Sarah Wilson

Dog Expert

You’re Grounded! Quick Reform for the Problem Dog


Dog Training You're Grounded ImageIs your dog a problem dog? Demanding, distracted, disobedient or just plain out-of-control?

Ground him!

Grounding calms, sweetens and refocuses such dogs as well as giving you a chance to regroup. It also can help shy/sensitive dogs feel more secure in the world and confident in you. Do this:

Insist on “Please”

Dogs say “please” by listening and responding. Before doing him a favor, like getting a toy or letting him outside, he should say “please” by listening and responding.  Anticipating what you want is lovely but not good enough. It is not the behavior we’re after, it’s the mental compliance.

Leave a leash on your dog so you can easily help him get it right, if he needs that support. Repeating yourself isn’t helpful to him or to you.

Show Respect

When you’re grounded, part of the program is being on your best behavior. If your dog is in your way have him move out of it.  If he resists, leave the lead on and guide him out of the way. If you’re walking out the door, don’t allow him to shove you aside. Put him on lead and teach him “Wait.”

Jumping up, nose nudging and pawing to solicit attention stops now. The problem with those behaviors is he is controlling your behavior and we want it to be you controlling his. Have him “Sit” or “Down” and then reward him – briefly – with calm attention. My Smart Puppy has many Space Games you can practice. These are fantastic ways to teach your dog to show respect.

Four on the Floor

Keep your dog on the ground and humans off the ground. This is important. Couch time and bed cuddling (if allowed) is earned. It is lost the moment behavior goes askew and is rewarded to your dog when all else is back on an even keel. Having your dog on leash will help you do this at first. Be calm, be clear, be consistent. No exceptions.

Do Chores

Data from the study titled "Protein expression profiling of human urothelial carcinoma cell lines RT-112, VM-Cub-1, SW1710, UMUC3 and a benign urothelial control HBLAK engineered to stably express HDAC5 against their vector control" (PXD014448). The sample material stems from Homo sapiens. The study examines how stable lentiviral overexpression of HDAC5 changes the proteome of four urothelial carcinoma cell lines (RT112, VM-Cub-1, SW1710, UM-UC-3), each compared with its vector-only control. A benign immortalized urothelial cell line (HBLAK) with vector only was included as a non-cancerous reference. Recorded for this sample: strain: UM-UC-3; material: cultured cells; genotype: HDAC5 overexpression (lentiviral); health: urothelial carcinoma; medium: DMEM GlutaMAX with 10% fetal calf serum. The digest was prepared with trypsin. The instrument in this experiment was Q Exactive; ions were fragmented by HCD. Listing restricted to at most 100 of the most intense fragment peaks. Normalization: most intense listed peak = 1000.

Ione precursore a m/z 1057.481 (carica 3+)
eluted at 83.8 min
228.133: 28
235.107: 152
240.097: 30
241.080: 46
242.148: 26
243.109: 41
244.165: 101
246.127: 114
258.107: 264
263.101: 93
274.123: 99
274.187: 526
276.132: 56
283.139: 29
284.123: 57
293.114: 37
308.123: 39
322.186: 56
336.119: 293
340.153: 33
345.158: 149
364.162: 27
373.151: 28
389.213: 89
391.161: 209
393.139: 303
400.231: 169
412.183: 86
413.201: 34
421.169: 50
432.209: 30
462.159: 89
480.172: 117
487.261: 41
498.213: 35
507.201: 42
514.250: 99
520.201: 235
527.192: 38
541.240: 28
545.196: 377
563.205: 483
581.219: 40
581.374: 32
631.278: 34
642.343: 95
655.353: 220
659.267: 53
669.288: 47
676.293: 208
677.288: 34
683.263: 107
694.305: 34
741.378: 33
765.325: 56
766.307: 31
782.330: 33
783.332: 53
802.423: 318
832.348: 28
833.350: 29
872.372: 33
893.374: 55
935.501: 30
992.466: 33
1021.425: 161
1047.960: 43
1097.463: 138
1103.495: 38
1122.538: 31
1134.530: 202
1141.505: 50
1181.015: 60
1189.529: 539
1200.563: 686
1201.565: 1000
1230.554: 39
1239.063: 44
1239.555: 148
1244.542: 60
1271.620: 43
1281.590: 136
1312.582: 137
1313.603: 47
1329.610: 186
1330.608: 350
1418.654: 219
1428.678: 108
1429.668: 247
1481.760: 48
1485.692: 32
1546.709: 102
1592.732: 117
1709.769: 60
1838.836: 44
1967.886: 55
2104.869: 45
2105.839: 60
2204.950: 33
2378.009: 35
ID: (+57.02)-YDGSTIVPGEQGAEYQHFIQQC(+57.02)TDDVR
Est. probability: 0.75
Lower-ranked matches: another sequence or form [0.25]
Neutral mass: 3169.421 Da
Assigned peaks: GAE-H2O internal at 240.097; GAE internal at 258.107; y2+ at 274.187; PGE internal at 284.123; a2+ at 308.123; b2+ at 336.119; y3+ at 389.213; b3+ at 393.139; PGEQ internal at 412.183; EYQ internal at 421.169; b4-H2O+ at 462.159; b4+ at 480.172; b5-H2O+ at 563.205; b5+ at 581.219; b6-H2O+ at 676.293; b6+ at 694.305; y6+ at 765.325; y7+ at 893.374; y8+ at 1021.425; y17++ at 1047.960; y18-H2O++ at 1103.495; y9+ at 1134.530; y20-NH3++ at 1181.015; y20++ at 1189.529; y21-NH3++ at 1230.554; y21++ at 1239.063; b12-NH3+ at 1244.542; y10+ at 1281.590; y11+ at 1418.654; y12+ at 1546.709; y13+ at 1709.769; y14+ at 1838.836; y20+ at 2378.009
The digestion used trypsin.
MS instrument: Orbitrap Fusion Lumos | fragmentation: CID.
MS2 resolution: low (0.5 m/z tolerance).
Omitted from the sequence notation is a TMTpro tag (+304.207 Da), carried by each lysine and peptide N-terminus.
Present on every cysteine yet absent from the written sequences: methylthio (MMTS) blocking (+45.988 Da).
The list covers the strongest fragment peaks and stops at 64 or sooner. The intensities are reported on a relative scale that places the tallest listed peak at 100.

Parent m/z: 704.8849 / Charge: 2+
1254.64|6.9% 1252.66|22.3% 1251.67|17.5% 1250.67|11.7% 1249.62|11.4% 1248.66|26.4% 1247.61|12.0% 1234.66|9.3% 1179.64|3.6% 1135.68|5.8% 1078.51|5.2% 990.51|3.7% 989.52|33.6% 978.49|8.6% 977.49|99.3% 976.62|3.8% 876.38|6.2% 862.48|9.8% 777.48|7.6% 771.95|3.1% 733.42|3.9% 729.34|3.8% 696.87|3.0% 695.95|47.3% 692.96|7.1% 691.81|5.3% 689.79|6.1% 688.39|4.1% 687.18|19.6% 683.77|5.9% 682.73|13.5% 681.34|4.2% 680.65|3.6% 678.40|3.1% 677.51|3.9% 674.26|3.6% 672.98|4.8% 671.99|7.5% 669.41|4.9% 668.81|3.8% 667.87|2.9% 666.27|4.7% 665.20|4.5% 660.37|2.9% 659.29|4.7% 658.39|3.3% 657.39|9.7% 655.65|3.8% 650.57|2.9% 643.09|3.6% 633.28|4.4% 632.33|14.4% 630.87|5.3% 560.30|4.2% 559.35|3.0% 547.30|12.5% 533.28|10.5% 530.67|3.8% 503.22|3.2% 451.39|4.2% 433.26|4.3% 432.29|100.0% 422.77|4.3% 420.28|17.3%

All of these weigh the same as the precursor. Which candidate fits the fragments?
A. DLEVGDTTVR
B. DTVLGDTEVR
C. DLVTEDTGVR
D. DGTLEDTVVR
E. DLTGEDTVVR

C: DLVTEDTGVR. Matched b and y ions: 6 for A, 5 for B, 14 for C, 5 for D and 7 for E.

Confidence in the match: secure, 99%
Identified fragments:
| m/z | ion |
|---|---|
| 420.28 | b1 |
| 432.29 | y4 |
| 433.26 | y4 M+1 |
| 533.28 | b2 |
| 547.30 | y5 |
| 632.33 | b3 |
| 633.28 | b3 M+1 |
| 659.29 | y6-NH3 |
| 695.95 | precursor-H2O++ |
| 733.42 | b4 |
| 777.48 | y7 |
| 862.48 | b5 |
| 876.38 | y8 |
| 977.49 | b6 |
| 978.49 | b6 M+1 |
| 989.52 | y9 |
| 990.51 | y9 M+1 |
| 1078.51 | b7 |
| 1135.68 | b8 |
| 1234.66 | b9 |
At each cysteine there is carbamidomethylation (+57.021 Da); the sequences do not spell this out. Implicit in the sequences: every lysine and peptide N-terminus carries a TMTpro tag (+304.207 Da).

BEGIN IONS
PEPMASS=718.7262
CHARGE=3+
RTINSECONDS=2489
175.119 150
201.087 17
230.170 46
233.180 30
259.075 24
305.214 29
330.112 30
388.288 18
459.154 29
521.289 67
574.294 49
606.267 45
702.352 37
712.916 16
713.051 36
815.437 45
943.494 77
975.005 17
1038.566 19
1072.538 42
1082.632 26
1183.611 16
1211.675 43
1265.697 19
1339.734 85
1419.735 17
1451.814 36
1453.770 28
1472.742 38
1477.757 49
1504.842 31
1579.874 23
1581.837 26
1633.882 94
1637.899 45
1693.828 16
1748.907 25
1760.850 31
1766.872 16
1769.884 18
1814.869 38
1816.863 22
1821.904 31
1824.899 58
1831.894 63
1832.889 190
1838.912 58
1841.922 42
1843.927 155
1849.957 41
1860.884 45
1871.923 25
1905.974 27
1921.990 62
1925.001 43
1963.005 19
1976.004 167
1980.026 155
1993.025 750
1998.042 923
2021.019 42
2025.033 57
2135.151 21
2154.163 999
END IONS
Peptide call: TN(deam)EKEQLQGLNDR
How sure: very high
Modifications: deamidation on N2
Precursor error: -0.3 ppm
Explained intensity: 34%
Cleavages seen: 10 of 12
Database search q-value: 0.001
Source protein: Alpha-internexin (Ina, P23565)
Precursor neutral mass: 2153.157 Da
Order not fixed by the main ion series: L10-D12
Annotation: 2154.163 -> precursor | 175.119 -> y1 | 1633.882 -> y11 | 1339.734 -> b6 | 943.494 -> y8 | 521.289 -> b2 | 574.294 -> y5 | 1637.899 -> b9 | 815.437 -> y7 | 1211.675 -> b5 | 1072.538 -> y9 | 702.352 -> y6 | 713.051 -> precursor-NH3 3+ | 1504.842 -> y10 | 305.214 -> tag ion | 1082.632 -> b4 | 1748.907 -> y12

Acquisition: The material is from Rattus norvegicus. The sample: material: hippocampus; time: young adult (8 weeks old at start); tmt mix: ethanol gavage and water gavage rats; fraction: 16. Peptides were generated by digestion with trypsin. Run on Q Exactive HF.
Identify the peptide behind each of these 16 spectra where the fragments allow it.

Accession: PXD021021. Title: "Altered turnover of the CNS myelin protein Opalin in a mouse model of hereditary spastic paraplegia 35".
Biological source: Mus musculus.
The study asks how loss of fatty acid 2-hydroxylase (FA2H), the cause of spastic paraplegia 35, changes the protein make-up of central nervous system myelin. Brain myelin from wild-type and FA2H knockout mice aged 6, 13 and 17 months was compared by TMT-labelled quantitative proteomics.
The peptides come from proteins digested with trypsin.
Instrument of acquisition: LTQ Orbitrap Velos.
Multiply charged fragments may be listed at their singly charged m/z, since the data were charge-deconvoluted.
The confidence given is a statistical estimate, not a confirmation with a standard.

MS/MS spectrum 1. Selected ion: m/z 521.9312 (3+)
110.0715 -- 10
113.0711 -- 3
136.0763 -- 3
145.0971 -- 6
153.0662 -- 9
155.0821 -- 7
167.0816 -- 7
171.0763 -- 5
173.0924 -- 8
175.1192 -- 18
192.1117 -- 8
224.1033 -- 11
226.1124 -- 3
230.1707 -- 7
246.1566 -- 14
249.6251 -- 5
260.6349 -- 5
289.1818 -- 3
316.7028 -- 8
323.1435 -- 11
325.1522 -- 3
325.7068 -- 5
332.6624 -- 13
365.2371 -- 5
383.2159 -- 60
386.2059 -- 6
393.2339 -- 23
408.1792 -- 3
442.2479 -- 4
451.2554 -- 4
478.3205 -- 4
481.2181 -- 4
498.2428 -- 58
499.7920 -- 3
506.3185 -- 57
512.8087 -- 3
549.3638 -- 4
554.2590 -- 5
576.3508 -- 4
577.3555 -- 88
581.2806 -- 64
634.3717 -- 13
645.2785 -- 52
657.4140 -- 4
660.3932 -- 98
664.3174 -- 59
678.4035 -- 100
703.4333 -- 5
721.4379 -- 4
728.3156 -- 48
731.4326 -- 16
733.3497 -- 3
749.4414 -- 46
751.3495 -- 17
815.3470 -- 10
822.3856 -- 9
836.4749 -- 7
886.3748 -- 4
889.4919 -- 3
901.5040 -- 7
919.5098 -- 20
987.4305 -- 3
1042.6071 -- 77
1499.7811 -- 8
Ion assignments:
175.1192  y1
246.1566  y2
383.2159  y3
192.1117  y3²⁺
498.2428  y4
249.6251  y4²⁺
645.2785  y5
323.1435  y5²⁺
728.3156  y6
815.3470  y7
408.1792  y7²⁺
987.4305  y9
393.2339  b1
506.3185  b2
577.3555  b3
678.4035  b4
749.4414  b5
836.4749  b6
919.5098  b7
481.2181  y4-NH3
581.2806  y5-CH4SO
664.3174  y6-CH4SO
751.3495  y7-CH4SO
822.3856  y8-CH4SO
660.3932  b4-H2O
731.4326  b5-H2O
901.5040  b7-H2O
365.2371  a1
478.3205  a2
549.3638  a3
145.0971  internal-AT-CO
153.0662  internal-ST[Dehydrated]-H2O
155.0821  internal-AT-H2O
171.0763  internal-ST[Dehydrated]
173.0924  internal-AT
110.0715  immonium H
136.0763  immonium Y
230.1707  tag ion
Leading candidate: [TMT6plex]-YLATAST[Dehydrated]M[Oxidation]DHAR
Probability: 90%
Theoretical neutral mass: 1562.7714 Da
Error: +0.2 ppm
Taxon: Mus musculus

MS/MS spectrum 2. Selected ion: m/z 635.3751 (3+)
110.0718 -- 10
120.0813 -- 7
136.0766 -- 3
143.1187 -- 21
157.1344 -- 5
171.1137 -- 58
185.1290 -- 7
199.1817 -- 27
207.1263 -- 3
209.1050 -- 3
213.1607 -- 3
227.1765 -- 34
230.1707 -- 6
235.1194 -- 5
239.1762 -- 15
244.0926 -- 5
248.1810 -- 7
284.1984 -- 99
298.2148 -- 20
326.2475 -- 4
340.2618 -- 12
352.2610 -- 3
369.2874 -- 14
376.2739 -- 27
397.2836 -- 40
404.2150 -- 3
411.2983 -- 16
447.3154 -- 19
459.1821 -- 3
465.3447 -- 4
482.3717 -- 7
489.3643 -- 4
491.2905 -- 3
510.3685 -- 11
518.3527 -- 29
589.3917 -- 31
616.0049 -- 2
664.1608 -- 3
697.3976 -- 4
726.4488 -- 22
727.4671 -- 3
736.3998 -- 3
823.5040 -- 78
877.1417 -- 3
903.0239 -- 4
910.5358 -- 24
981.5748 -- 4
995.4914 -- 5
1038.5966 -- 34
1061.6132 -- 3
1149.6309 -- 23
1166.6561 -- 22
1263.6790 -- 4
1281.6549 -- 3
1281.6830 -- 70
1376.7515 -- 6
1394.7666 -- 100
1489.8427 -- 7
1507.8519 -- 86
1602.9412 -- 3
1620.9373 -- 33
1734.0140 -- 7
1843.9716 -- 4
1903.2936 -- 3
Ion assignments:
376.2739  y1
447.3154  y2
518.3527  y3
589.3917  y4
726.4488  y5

Doing chores is a time honored, attitude adjustment mechanism. “Chores” for your dog are obedience routines. Two five-minute sessions a day – no treats – just for your attention and praise – will go a long way to bringing your dog’s attitude around. Praise him plenty, but make sure he listens and responds to you. The formula is simple: Say it, Follow through, Smile/Praise. If you’re not sure how to follow through without treats, learn The Simple Sit and the Guided Down as taught in My Smart Puppy.

Organize His Free Time

His free time should be limited. Keep him on lead near you most of the time. Give him a toy or two but hold on to the lead. When you move, he moves. The more he literally follows you, the more he will see you as someone to follow. Use commands often, always calmly insisting that he obey. Why? Because you say so, that’s why.

Please note: We do not say “Tie the dog to you” – please don’t do that! Hold on so you can pulse, guide, help when that is needed. When your dog is calm and entertaining himself, by all means drop the lead and let him. But if he starts to get into trouble, calmly pick it back up and get him organized again.

Go To His Room

Most “problem” dogs benefit from a crating schedule. Even if you are home all the time, crate him for at least three hours in the morning and three hours in the afternoon. This helps to establish good behavior, stop destructive cycles and teaches him to sleep when you’re out or busy.

Less Attention

Many problem dogs get too much attention. If you’re averaging more than ten minutes of attention per hour when you are home, then you need to cut back. Attention means talking to, looking at or touching. Lying at your feet or taking a walk do not count. Going over to your dog and petting him is particularly detrimental. If you want him to be enthused about being praised, make him work for it. If it is a little more rare, it will be a little more dear.

When you do give it, be warm, sincere and… brief! That is a fantastic behavior changing combo.

A Dozen Downs a Day

A dozen downs a day for a few weeks will help make “down” second nature for your dog; mentally making him more accepting and responsive. Don’t do them all in a row, ask for them when your dog least expects it. 

Hint: Pretrain the guided down so you can create a down easily from light pressure if your dog doesn’t respond.


This much change can be stressful for your dog. Plenty of exercise is required to help him through the first few weeks of this new program.

Have Fun!

Teach some silly dog tricks or a new command that amuses you. Have a good time with your dog – that is the reason you have a companion.

Changing the way your dog relates to you doesn’t mean you stop enjoying each other, it just means you enjoy each other a bit differently.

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